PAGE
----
Anyways, reading that comic sort of brought all the memories back. I was living far away from my mom at the time, so I was only there for the surgery. My sisters were there for all of the other very difficult times, and I'm so glad for that. I'm doing a bike ride this summer to raise funds for the American Lung Association - hopefully money I raise now can help prevent more people from having to go through this.

Monday, April 11, 2005

Solaris Cryptographic Framework - Demo providers

The news just gets better & better!

We've just released the source code for some sample providers for the userland cryptographic framework. If you're interested in developing libraries to plug into uCF in Solaris 10, this is a great starting place. The demo provider has source code for a lot of the basic PKCS#11 stuff, like session management, and skeletons for the rest of the crypto stuff.

You can get the providers from the Sun download center.

Other sample code is available from the development guide (click on Solaris Security Examples).

many thanks to our intern, Susan, for all her hard work making these demo providers a reality. We hope they'll save Solaris developers lots of time getting started making providers for the Solaris Cryptographic Framework. Let me know what you think!

Friday, April 1, 2005

Solaris Cryptographic Framework Whitepaper published!

Ok, this took entirely too long, but I've finally gotten the whitepaper I wrote on the Solaris Cryptographic Framework published externally! Finally, in Solaris 10, access to optimized cryptographic algorithms are brought to the general user. Now you can read all about it on BigAdmin: Solaris Cryptographic Framework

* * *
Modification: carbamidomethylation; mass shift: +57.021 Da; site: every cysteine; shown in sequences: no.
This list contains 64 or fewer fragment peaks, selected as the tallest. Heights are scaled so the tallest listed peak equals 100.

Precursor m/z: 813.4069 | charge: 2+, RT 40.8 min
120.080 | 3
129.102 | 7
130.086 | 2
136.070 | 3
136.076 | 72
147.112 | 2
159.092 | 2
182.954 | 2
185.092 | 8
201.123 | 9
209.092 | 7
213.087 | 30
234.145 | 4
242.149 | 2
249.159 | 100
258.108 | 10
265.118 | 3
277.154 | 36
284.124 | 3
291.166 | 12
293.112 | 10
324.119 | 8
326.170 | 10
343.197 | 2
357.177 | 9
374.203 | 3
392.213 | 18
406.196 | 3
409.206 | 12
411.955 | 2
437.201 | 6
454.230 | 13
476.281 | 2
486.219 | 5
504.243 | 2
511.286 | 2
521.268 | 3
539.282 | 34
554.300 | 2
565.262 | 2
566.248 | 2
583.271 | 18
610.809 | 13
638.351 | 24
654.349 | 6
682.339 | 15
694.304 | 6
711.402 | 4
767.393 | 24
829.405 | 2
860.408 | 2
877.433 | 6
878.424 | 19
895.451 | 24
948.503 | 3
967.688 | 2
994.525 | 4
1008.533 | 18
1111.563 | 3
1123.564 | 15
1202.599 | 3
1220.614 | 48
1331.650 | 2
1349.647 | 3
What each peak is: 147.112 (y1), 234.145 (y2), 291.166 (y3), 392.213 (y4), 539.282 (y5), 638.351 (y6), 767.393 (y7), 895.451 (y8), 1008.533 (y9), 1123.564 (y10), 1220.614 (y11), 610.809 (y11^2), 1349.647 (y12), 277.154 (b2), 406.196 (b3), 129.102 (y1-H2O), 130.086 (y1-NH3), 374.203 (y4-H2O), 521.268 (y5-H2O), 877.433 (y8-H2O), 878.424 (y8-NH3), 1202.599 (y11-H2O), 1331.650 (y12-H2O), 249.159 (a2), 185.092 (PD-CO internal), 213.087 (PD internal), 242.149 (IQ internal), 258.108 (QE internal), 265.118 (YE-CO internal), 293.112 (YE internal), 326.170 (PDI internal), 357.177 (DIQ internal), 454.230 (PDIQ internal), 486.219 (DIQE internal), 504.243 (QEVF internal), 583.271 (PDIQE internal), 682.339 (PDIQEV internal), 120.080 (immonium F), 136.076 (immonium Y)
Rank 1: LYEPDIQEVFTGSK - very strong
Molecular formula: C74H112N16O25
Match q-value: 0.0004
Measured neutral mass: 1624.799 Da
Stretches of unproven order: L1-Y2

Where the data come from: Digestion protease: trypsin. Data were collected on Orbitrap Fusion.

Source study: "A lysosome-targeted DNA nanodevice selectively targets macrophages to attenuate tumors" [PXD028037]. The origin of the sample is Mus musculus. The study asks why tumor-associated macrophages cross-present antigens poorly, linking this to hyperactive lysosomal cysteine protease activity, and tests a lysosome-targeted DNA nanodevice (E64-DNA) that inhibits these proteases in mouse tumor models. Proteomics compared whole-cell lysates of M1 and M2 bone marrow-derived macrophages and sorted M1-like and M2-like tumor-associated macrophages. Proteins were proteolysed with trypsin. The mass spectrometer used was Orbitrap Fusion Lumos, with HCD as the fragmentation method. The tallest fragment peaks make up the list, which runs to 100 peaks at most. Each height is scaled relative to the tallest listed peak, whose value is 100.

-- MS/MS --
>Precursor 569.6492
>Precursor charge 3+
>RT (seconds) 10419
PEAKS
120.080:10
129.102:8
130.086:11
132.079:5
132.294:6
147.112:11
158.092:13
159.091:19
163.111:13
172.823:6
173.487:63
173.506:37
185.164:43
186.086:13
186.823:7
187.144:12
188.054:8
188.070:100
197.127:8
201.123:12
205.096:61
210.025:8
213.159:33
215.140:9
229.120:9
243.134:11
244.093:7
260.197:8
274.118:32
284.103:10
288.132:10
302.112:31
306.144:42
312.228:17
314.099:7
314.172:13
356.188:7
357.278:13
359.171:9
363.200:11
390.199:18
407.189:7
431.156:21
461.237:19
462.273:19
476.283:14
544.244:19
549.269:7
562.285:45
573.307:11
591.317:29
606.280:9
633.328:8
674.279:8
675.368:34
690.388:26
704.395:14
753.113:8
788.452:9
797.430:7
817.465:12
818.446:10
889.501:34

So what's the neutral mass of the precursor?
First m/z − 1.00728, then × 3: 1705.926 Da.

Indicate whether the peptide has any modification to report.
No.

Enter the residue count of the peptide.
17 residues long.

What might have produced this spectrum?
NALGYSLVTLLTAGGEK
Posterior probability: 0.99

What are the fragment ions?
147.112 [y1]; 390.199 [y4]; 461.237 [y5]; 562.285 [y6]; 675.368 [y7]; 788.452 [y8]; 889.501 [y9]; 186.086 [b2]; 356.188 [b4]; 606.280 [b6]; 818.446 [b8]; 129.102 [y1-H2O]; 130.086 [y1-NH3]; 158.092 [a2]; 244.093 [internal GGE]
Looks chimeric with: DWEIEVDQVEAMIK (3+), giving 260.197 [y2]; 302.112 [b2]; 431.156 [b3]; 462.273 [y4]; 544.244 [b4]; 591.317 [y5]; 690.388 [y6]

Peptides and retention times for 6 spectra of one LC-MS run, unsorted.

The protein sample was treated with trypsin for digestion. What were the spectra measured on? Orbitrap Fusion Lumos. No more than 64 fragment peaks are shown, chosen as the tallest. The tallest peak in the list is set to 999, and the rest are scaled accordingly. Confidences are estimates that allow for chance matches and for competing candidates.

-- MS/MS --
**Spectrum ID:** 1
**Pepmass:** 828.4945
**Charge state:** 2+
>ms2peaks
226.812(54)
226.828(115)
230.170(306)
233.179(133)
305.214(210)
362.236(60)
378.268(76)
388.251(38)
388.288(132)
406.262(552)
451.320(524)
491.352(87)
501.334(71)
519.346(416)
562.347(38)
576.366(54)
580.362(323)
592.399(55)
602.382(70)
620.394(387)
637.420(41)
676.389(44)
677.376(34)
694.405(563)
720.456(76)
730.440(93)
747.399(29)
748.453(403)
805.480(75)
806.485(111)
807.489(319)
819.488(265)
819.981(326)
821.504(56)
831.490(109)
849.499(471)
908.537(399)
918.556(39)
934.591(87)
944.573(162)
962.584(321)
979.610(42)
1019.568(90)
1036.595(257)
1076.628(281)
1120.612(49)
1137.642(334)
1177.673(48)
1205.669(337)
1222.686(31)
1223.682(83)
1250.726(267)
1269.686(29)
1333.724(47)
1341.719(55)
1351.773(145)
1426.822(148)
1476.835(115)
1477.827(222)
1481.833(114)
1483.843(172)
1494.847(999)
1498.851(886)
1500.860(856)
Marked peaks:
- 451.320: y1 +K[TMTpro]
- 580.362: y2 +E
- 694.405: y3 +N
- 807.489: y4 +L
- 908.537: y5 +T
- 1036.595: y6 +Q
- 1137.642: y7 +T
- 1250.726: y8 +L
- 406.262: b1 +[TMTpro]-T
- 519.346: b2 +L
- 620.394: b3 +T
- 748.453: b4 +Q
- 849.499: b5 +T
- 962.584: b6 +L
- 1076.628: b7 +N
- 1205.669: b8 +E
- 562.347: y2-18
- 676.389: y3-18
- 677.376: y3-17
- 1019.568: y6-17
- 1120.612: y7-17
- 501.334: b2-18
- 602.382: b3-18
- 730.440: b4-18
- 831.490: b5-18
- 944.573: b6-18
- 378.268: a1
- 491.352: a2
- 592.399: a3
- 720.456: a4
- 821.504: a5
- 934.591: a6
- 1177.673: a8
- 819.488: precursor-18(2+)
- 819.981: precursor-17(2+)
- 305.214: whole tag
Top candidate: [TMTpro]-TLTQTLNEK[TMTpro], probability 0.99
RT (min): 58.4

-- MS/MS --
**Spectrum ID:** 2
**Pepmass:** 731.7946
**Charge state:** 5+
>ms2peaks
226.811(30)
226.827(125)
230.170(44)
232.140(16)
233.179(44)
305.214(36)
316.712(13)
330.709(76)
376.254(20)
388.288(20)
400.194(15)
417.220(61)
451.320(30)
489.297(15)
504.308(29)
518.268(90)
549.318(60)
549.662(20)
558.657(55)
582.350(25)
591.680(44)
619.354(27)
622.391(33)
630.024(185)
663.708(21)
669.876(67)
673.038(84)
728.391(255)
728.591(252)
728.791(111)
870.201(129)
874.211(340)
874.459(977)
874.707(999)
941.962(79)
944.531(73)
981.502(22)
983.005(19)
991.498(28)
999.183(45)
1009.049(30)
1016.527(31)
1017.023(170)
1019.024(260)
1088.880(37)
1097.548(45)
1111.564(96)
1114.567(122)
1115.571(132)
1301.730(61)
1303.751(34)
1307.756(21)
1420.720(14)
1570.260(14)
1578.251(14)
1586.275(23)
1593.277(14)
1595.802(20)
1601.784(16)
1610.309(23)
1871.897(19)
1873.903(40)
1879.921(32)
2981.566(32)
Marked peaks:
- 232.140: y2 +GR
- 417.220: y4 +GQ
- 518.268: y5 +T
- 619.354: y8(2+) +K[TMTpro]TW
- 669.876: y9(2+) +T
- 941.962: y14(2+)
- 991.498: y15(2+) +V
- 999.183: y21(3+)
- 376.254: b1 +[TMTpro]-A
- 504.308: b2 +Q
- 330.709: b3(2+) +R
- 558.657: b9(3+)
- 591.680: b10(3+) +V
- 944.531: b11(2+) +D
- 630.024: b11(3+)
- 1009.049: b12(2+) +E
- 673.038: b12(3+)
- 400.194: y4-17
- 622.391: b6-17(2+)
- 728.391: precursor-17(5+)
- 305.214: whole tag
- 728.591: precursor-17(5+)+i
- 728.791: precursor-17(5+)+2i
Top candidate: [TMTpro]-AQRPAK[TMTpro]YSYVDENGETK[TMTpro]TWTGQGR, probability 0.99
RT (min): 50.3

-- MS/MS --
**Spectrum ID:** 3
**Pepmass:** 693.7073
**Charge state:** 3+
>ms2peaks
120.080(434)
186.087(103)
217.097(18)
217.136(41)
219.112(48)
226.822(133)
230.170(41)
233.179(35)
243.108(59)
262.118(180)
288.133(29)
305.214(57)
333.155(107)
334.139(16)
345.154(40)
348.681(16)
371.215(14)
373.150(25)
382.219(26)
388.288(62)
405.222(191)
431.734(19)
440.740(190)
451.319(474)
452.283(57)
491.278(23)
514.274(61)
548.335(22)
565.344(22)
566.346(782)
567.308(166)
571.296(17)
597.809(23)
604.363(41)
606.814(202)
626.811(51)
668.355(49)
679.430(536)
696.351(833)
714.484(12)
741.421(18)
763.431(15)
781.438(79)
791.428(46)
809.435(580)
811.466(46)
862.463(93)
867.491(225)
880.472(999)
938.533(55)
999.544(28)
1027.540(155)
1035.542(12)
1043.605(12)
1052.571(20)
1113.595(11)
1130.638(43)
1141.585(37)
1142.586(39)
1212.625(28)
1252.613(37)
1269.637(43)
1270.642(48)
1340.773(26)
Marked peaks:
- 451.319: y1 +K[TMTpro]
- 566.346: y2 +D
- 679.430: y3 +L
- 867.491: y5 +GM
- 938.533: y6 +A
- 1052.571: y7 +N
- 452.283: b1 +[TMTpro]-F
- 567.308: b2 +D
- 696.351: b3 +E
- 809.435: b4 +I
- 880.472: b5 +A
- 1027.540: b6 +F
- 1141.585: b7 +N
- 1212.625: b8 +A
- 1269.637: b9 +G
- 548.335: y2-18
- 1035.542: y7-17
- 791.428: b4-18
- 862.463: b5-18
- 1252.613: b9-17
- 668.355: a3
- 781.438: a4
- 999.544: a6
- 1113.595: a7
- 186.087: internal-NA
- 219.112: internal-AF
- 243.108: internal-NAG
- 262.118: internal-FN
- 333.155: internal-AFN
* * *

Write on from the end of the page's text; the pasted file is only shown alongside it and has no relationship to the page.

Let me know what you think, or if you have any questions. There is also a Kernel API/SPI that is touched on briefly in the paper. We're working on stabilizing the kernel interfaces so we can publish those as well.

This paper also contains my first piece of externally published source code that I've written for Sun. It is a combination of Sun's strict c-style and RSA's PCKS#11 style. Certainly not the most challenging work I've done for Sun (that would be SunScreen's NAT or itself). Go ahead and try it out on your s10 box now.

Wednesday, March 30, 2005

Solaris 10 Update 1 - Crunch Time!

So, we've moved into bug fixing mode over the last month, and now we are folding our feature gate and our bug fix gate into one. And the last minute features are crawling out of the woodwork! Lots of folks threatening to escalate up to Jonathan Schwartz (or telling me how important this feature is to Mr. Schwartz), or at the very least threatening to escalate to my VP, if I just can't understand why their feature is so important.